This De Tomaso Pantera has been custom built by its owner to overcome shortfalls in the original design
The De Tomaso Pantera is a fascinating supercar that combines beautiful Italian design work, a little bit of Argentinian ancestry, and American V8 power. It was produced for a scarcely believable 29 years in various forms, making the Pantera one of the longest serving production cars in the world. The YouTube channel MyClassicCarTV checks out this modified De Tomaso.
Even before its current owner got hold of this sports car, the standard Pantera had gone through a Hall GT5 conversion which added it the more aggressive bodywork of later cars and a new interior. The swollen wheel arches certainly give it a muscular appearance.
Gary Walker found the car, but it needed some serious work to be brought back to its former glory. In the process he has actually reengineered some elements so that the car’s performance is better than new.
At high speeds, air pressure tended to build under the nose of the Pantera, so Gary redesigned the radiator and ducted air through the nose of the car as well as modified the front splitter. On the move the car’s air suspension can be adjusted to clear obstructions, or have the car skimming the Tarmac. He also used a 3D printer to create some retro door mirrors, additional vents, and some new aviation inspired switchgear for the interior. Another neat modification is a removable rear window in the cockpit that allows a roll bar to be easily installed.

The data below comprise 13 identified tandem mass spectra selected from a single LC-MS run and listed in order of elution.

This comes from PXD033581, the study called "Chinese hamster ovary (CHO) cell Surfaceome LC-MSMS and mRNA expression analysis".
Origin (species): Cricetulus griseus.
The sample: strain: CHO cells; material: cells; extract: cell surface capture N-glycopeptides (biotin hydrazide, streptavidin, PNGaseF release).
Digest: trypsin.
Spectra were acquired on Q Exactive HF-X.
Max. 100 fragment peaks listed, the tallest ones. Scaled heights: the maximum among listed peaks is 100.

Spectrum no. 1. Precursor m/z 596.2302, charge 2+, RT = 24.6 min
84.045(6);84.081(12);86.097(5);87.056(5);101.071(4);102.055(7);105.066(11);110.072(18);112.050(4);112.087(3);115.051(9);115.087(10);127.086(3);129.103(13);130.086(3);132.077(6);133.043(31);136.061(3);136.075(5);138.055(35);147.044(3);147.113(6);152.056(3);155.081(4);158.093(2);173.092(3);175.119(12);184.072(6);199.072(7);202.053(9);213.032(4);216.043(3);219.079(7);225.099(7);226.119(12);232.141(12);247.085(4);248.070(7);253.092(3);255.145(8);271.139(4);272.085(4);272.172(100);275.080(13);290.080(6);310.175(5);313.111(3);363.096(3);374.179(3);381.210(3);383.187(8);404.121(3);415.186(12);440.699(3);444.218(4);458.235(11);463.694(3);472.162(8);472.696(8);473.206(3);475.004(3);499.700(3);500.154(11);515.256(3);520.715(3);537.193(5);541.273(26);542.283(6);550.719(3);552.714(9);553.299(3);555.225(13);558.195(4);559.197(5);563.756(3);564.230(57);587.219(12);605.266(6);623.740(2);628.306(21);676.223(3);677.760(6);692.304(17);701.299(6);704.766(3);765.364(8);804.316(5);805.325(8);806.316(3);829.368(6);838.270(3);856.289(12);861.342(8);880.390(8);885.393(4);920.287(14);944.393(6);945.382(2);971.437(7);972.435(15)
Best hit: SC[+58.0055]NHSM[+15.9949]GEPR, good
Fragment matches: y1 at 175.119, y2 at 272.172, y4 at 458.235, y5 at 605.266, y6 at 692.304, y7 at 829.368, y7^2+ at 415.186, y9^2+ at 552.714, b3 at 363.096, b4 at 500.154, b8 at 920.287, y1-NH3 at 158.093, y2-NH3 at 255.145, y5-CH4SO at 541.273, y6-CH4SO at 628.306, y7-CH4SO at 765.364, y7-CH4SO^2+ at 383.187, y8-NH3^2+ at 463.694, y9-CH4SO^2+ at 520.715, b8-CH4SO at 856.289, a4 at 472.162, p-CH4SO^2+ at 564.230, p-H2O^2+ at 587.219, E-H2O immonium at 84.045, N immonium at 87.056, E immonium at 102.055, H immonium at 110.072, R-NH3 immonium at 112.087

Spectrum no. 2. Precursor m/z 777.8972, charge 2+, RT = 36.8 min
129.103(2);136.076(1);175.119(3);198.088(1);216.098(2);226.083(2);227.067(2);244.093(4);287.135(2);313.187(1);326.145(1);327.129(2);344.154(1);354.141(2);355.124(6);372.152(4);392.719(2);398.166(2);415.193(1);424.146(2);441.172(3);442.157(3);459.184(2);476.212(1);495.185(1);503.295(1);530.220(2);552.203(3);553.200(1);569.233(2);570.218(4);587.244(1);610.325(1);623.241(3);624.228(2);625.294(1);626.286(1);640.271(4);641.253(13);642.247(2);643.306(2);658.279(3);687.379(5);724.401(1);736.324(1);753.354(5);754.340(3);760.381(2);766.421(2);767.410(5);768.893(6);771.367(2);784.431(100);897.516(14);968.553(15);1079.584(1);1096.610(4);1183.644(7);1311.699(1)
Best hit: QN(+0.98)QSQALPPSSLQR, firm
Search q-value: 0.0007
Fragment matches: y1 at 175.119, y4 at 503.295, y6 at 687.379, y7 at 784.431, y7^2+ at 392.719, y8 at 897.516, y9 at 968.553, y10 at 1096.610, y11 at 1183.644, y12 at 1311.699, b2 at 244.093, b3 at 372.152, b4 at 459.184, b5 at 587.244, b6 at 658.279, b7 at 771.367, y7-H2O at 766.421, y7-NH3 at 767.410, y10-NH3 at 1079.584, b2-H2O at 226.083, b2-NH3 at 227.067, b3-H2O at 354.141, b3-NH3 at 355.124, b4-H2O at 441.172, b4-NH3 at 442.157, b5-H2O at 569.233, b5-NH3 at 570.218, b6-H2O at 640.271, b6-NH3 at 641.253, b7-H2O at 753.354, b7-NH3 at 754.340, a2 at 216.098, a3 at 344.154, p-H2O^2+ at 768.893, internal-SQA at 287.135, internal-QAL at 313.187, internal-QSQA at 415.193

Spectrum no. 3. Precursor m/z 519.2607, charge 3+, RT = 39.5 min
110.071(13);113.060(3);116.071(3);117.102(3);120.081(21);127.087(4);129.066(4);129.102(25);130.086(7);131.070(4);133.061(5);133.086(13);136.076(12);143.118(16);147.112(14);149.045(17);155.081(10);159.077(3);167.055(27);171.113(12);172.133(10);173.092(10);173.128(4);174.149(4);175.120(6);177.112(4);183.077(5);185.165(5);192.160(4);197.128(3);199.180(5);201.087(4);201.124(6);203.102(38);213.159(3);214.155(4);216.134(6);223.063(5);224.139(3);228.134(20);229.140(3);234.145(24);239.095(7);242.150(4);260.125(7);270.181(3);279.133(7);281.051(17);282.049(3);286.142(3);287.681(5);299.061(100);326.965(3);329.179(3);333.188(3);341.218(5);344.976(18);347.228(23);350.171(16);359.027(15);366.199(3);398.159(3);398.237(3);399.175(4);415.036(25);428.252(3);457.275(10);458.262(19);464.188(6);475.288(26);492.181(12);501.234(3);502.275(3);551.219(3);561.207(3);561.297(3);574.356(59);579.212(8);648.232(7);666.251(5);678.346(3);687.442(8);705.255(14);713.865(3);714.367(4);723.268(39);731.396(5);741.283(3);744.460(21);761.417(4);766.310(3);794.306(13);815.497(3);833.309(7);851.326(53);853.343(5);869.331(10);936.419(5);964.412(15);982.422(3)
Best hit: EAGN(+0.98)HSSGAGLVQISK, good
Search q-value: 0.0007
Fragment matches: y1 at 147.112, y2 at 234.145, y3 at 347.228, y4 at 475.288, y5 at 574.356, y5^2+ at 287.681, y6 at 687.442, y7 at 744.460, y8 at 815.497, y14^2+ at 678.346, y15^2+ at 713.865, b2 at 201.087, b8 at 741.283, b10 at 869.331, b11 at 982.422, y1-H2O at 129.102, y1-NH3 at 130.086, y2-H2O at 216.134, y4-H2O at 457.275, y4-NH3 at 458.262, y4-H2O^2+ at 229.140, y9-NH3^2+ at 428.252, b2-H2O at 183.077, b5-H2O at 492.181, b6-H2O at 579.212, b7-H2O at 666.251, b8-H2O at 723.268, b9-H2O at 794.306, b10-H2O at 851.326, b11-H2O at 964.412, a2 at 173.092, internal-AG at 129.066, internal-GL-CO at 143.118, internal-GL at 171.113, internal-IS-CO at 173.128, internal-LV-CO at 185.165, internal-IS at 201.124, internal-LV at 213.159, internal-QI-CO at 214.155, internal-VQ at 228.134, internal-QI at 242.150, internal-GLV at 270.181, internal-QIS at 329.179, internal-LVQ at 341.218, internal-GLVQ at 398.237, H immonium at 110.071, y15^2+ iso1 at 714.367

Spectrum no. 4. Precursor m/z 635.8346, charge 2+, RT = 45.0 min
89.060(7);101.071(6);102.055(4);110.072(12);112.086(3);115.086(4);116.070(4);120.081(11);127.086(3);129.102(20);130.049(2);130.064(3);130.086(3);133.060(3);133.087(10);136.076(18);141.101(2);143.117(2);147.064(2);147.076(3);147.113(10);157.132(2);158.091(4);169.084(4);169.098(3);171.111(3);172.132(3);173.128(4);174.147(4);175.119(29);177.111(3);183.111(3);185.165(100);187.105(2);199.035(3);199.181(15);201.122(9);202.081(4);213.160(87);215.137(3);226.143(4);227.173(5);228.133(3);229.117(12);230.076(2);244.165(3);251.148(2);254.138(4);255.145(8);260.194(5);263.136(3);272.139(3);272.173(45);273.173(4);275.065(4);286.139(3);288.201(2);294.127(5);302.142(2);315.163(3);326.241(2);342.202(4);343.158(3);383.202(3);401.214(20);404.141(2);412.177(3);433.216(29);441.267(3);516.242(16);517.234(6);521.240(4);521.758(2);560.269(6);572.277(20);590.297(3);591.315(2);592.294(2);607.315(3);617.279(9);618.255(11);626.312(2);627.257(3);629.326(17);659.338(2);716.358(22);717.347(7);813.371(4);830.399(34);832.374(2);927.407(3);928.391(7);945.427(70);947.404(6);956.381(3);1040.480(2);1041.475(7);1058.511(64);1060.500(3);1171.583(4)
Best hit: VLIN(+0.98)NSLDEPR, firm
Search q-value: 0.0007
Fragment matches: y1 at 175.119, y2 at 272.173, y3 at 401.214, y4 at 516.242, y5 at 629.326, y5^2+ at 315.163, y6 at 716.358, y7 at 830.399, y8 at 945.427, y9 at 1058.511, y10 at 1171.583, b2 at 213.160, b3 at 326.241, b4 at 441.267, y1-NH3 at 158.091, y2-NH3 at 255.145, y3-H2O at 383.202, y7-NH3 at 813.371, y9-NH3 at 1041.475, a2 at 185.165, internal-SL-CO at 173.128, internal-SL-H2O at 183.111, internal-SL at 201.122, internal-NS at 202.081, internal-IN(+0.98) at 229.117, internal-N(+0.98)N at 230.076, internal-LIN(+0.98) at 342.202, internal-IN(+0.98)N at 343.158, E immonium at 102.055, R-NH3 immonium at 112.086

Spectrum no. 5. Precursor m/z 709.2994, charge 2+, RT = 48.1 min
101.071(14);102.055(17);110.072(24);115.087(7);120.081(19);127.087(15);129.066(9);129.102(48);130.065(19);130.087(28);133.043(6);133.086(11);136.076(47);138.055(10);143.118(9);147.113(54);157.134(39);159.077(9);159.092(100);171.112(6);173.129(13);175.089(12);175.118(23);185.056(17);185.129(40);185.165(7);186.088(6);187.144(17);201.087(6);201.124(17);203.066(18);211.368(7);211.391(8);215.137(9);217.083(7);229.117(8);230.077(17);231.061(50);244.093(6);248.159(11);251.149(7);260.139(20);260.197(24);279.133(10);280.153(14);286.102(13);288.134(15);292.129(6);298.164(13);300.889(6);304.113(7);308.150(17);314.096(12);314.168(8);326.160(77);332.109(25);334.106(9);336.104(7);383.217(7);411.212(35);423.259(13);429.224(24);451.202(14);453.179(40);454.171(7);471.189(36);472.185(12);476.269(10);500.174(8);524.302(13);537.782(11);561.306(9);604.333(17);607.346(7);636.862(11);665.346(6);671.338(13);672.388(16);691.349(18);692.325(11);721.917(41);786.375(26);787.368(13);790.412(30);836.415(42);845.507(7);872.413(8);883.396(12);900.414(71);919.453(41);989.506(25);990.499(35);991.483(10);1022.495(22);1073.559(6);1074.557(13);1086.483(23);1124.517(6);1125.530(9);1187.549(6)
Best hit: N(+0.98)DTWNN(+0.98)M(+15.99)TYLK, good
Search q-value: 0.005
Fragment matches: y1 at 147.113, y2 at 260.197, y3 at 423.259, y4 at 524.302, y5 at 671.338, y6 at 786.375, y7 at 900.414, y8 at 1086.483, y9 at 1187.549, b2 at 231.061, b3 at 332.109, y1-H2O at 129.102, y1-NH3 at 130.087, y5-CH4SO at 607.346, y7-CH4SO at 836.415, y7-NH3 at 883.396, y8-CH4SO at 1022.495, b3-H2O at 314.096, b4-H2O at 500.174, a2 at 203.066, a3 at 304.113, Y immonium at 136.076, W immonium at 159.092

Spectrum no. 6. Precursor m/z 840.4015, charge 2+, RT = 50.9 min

Originally De Tomaso Panteras left the factory with a Ford 351 Cleveland V8 engine, but this car now has a Ford 400 that has been stroked to 434 cubic-inch. Gary also fitted some additional bracing in the engine bay to strengthen the chassis and created his own adjustable exhaust system. It’s mighty impressive how he has fabricated much of these creations by himself.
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When the presenter and his tremendous mustache take the Pantera for a drive, it sounds thunderous as it roars down the road. It sounds so good that YouTube’s subtitling software actually labels the engine note at ‘music’.
It took Gary nine years to build this car, but we’d say that the toil appears to be worth it.